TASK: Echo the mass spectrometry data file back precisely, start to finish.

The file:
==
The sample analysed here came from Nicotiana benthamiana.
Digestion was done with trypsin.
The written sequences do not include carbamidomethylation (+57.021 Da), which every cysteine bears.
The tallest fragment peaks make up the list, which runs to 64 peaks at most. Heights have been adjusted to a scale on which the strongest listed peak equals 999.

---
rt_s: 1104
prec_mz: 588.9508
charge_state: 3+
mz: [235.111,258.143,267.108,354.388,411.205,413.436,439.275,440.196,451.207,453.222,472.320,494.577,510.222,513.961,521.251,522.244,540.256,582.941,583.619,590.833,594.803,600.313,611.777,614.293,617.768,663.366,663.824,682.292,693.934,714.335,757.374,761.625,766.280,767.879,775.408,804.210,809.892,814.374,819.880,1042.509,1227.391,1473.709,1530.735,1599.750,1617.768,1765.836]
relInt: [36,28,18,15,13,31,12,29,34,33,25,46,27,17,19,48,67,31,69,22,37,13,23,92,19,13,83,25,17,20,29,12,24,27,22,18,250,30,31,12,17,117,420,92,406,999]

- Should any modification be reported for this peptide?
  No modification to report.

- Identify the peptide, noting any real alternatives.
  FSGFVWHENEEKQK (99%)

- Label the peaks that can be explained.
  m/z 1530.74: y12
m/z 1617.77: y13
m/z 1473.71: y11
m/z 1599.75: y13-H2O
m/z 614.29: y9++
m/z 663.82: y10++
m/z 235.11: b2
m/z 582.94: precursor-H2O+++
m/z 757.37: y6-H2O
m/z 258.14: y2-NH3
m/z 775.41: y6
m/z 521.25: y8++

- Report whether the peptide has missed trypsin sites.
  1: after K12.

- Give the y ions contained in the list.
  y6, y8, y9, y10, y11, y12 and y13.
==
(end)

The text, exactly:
The sample analysed here came from Nicotiana benthamiana.
Digestion was done with trypsin.
The written sequences do not include carbamidomethylation (+57.021 Da), which every cysteine bears.
The tallest fragment peaks make up the list, which runs to 64 peaks at most. Heights have been adjusted to a scale on which the strongest listed peak equals 999.

---
rt_s: 1104
prec_mz: 588.9508
charge_state: 3+
mz: [235.111,258.143,267.108,354.388,411.205,413.436,439.275,440.196,451.207,453.222,472.320,494.577,510.222,513.961,521.251,522.244,540.256,582.941,583.619,590.833,594.803,600.313,611.777,614.293,617.768,663.366,663.824,682.292,693.934,714.335,757.374,761.625,766.280,767.879,775.408,804.210,809.892,814.374,819.880,1042.509,1227.391,1473.709,1530.735,1599.750,1617.768,1765.836]
relInt: [36,28,18,15,13,31,12,29,34,33,25,46,27,17,19,48,67,31,69,22,37,13,23,92,19,13,83,25,17,20,29,12,24,27,22,18,250,30,31,12,17,117,420,92,406,999]

- Should any modification be reported for this peptide?
  No modification to report.

- Identify the peptide, noting any real alternatives.
  FSGFVWHENEEKQK (99%)

- Label the peaks that can be explained.
  m/z 1530.74: y12
m/z 1617.77: y13
m/z 1473.71: y11
m/z 1599.75: y13-H2O
m/z 614.29: y9++
m/z 663.82: y10++
m/z 235.11: b2
m/z 582.94: precursor-H2O+++
m/z 757.37: y6-H2O
m/z 258.14: y2-NH3
m/z 775.41: y6
m/z 521.25: y8++

- Report whether the peptide has missed trypsin sites.
  1: after K12.

- Give the y ions contained in the list.
  y6, y8, y9, y10, y11, y12 and y13.